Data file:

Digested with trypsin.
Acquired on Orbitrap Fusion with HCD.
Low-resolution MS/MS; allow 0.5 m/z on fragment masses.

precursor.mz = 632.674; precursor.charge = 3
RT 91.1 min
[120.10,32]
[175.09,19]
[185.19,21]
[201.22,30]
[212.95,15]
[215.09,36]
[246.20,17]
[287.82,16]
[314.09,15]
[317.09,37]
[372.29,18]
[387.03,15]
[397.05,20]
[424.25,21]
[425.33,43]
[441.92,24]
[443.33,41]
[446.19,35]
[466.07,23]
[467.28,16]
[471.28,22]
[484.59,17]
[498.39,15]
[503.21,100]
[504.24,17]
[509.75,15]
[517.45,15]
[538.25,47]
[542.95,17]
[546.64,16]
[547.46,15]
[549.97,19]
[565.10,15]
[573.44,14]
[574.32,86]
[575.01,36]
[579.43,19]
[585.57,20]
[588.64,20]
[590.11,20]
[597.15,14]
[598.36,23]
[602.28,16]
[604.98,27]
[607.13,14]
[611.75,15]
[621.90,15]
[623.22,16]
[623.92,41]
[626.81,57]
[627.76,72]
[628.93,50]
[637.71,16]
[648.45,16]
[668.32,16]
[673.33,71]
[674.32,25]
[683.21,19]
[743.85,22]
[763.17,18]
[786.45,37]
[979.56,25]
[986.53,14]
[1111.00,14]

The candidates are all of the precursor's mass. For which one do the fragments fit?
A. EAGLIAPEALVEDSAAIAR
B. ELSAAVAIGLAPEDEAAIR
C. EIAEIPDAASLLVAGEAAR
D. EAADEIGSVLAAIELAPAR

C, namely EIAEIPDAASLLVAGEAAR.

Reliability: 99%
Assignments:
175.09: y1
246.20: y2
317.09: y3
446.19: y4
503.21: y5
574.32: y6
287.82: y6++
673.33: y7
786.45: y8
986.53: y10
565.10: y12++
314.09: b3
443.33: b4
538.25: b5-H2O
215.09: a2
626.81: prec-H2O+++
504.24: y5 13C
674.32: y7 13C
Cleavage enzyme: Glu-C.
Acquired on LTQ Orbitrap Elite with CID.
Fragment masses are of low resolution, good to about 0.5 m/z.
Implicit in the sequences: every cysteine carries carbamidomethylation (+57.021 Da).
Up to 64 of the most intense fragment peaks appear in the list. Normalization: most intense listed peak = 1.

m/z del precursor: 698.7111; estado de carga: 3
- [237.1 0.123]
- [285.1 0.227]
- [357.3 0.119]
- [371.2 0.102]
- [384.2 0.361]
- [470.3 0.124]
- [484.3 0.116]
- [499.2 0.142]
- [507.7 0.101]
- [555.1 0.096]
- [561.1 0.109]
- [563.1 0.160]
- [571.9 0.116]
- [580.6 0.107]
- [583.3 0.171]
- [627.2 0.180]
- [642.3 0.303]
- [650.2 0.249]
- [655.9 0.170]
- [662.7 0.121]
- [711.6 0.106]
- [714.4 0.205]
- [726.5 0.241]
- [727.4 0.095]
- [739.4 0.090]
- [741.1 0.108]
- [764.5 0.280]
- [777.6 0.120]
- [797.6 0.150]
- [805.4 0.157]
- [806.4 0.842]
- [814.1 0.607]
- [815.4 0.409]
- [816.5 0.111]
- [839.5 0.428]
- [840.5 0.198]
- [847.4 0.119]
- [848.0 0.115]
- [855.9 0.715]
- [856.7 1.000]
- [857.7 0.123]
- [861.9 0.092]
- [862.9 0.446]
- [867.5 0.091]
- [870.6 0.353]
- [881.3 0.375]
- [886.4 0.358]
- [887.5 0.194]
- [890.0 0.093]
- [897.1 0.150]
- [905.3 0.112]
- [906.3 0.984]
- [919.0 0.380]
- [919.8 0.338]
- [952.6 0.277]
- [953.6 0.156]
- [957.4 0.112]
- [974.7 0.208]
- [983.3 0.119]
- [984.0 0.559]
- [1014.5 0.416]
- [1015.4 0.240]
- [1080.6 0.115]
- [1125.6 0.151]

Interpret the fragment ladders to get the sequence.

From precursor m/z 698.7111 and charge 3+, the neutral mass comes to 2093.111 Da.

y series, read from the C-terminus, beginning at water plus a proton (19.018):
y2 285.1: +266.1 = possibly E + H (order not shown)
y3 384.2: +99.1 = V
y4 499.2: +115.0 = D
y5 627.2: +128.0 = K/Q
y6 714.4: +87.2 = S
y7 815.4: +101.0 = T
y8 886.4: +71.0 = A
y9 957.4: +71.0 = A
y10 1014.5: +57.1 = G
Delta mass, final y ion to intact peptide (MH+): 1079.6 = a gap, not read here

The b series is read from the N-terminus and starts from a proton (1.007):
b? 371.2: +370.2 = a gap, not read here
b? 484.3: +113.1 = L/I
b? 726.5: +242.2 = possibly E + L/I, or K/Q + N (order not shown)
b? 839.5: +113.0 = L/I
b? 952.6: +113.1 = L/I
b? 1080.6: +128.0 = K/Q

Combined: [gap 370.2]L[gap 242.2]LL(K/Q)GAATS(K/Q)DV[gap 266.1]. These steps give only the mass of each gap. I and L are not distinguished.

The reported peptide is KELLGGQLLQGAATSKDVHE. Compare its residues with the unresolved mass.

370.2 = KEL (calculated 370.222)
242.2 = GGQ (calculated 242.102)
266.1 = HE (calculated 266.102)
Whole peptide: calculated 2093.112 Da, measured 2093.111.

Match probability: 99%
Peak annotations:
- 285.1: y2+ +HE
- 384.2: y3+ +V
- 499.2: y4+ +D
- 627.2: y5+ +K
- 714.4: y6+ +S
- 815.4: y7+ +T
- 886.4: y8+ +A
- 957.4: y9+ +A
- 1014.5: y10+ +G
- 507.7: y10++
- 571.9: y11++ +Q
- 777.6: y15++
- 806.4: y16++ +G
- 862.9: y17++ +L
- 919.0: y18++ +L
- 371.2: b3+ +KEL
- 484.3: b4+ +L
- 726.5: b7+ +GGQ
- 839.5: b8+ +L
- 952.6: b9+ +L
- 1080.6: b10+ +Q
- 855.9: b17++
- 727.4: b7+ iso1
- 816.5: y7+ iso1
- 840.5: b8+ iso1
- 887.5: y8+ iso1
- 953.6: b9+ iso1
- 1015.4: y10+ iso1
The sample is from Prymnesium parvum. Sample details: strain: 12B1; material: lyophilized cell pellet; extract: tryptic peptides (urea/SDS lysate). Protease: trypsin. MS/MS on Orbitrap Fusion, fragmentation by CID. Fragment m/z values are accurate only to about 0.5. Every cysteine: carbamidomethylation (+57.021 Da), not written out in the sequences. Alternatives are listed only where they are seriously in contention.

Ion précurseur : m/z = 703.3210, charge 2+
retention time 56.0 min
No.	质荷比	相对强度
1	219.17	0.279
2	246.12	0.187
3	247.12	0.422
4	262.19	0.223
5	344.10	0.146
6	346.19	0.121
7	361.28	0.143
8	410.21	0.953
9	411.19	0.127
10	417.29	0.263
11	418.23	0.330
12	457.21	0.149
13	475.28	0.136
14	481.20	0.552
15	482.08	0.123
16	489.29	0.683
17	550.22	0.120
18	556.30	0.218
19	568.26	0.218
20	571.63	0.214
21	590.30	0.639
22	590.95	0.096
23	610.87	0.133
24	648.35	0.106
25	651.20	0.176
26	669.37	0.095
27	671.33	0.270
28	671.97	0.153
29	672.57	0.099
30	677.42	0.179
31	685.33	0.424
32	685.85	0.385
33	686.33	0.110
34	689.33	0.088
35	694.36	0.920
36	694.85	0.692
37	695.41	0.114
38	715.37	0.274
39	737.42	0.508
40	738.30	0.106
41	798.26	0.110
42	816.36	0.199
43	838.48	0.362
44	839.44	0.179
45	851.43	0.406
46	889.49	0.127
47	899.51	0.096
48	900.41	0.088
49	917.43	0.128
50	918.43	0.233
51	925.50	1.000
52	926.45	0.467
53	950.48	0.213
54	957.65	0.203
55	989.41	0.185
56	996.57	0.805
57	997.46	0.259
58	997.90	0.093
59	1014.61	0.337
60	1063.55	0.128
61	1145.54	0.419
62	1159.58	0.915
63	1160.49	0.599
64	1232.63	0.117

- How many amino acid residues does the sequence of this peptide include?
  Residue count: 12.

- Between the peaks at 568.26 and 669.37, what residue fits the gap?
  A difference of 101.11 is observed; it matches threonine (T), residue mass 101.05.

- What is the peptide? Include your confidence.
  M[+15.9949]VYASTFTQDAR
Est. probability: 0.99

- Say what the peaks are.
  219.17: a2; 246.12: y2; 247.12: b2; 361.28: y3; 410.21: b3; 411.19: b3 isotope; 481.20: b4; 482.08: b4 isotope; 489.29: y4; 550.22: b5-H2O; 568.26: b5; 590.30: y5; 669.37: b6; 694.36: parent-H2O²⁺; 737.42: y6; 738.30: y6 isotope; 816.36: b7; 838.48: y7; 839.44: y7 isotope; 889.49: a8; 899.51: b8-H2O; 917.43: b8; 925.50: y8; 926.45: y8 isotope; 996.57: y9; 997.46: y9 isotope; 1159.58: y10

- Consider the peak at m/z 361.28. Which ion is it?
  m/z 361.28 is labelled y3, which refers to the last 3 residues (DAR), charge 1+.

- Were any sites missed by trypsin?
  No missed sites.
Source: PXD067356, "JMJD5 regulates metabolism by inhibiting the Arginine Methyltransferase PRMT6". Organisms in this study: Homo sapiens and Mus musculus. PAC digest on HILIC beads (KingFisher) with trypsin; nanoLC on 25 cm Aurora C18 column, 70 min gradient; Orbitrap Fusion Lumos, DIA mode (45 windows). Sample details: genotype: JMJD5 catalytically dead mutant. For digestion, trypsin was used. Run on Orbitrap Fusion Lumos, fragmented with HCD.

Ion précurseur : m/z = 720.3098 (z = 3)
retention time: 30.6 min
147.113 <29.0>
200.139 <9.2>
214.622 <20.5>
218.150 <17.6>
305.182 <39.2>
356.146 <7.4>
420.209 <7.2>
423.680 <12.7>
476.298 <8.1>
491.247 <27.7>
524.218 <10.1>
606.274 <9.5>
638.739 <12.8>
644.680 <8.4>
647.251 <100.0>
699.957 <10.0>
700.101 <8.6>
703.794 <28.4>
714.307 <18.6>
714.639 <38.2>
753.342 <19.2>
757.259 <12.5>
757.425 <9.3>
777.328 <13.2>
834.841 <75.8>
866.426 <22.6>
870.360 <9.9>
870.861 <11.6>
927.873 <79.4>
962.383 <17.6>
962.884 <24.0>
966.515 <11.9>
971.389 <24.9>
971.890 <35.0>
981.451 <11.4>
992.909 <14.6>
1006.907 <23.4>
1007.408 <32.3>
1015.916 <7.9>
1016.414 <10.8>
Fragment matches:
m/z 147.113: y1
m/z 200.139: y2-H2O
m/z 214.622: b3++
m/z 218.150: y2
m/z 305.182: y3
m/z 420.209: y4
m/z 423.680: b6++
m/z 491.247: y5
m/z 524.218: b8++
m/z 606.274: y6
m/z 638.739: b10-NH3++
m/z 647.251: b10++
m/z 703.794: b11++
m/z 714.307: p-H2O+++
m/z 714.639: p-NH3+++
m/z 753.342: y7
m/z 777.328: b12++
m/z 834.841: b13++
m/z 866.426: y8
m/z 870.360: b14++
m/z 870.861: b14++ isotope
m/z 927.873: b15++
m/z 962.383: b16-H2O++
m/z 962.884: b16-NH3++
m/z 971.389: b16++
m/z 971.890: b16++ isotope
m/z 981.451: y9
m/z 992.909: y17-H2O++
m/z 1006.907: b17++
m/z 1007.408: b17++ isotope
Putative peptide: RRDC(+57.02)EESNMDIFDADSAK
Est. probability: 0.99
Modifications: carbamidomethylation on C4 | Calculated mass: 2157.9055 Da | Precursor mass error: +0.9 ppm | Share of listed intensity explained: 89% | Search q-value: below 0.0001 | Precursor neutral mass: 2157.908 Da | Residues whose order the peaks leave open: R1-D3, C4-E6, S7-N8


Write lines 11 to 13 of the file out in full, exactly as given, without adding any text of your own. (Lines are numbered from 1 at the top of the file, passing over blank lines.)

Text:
[215.09,36]
[246.20,17]
[287.82,16]